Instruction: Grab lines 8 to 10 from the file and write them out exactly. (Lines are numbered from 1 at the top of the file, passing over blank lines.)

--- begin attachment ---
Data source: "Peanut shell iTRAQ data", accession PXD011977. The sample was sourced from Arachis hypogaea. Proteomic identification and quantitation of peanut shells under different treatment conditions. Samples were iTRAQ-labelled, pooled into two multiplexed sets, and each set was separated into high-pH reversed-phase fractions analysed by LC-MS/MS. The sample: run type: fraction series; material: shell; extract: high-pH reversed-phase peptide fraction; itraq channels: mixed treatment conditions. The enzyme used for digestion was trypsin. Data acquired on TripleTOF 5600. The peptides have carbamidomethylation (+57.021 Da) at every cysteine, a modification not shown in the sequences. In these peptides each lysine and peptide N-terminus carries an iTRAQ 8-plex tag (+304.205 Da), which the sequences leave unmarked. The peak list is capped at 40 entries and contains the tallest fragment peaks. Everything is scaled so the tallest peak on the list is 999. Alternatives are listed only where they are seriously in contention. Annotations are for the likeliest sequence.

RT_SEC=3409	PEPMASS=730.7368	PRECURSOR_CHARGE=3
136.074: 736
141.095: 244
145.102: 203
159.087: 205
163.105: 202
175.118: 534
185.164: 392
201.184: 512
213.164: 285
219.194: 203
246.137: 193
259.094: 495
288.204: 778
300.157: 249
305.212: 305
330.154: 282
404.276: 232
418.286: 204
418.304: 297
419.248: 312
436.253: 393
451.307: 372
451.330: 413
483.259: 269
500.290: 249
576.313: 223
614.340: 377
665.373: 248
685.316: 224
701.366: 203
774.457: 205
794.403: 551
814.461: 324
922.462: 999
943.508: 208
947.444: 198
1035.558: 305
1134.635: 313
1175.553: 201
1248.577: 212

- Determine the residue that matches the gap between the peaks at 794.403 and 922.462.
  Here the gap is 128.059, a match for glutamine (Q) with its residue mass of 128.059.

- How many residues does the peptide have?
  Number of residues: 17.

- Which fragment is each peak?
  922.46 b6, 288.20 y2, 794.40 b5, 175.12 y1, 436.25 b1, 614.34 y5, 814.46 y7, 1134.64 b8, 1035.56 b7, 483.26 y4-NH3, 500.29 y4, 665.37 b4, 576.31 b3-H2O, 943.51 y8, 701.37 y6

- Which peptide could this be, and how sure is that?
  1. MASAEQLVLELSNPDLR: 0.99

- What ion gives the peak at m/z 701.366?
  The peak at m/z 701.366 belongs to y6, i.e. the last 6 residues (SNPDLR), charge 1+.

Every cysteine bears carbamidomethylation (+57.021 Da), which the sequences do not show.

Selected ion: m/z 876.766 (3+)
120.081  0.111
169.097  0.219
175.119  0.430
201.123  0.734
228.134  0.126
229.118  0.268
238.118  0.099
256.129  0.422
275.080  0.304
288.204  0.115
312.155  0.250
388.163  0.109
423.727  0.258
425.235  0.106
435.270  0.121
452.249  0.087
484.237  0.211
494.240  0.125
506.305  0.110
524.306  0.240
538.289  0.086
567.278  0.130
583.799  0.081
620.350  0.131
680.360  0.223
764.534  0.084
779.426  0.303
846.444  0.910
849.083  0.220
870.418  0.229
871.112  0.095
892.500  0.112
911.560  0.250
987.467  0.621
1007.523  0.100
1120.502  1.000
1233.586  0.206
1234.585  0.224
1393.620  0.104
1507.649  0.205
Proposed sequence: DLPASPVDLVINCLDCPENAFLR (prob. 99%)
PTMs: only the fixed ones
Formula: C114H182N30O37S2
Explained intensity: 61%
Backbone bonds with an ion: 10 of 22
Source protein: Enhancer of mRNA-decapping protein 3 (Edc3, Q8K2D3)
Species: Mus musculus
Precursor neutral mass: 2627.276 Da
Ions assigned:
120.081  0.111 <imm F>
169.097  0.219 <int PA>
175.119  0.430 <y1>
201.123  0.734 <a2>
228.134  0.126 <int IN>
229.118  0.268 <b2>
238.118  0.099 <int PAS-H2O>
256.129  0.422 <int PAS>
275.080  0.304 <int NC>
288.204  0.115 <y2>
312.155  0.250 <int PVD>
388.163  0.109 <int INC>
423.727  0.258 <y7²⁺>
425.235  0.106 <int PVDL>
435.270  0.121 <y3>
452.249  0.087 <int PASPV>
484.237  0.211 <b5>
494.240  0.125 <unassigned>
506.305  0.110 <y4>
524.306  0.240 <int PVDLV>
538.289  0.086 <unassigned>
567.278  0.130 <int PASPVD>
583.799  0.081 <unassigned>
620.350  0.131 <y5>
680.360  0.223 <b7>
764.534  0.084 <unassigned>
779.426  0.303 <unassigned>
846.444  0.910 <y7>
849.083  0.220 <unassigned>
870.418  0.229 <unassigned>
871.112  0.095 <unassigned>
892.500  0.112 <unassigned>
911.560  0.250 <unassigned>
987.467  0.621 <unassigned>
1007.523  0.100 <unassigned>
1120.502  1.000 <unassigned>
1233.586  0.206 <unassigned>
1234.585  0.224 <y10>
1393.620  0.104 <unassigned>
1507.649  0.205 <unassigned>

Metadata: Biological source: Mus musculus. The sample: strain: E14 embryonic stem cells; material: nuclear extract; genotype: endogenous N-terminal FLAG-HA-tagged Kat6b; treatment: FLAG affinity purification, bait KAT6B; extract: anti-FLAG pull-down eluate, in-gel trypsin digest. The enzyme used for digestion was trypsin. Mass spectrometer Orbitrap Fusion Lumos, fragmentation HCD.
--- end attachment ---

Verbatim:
175.118: 534
185.164: 392
201.184: 512